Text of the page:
Philips develops microbubbles for ultrasound-mediated drug delivery
Philips Healthcare is developing an ultrasound-based drug delivery technology, designed to increase the effectiveness and reduce the side effects of chemotherapy treatment for certain types of cancer.

The University of Virginia in Charlottesville and the University of Muenster in Germany, are working with Philips to refine the technology and the Methodist Hospital in Houston, Texas, are also actively researching ultrasound mediated drug delivery.

Currently, microbubbles are only used as contrast agents. The system proposes the use of drug-loaded microbubbles, no larger than red blood cells, which can be injected into the patient’s bloodstream, tracked via ultrasound imaging, and then ruptured by a focused ultrasound pulse to release the drug when they reach the desired spot.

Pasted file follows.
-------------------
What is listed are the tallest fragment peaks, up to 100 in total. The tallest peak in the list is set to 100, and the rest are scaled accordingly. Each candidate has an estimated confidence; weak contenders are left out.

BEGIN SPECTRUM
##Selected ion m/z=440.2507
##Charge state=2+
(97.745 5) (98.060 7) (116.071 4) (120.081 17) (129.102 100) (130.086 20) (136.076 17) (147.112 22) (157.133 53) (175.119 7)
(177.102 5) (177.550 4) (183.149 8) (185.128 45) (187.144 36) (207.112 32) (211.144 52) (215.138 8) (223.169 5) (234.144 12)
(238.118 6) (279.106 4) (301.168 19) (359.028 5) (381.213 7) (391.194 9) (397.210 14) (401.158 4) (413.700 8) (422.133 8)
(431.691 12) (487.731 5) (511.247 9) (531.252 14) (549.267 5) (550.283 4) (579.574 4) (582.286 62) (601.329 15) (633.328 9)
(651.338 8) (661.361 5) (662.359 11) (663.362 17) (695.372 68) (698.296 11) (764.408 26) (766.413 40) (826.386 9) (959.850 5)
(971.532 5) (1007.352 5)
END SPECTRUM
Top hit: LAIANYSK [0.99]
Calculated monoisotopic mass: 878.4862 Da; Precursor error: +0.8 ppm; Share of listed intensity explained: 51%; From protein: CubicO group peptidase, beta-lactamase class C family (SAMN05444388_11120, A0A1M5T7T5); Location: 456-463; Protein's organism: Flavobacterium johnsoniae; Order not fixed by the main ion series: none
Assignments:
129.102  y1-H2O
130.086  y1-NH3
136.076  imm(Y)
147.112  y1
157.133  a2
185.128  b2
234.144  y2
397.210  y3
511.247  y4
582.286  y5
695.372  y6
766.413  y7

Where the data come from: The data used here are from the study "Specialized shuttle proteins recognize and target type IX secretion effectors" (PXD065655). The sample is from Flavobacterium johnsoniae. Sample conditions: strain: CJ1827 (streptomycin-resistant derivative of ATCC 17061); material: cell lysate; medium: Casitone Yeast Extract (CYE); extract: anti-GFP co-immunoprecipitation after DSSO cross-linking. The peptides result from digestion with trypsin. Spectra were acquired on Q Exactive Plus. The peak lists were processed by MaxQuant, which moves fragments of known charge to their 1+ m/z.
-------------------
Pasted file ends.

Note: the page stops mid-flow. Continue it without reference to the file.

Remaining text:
Since the drugs would only be released at the site of the diseased tissue, the patient’s total body exposure to them could be limited. For certain types of treatment–for example, chemotherapy for breast cancer–this could help to potentially reduce unpleasant side effects, Philips said.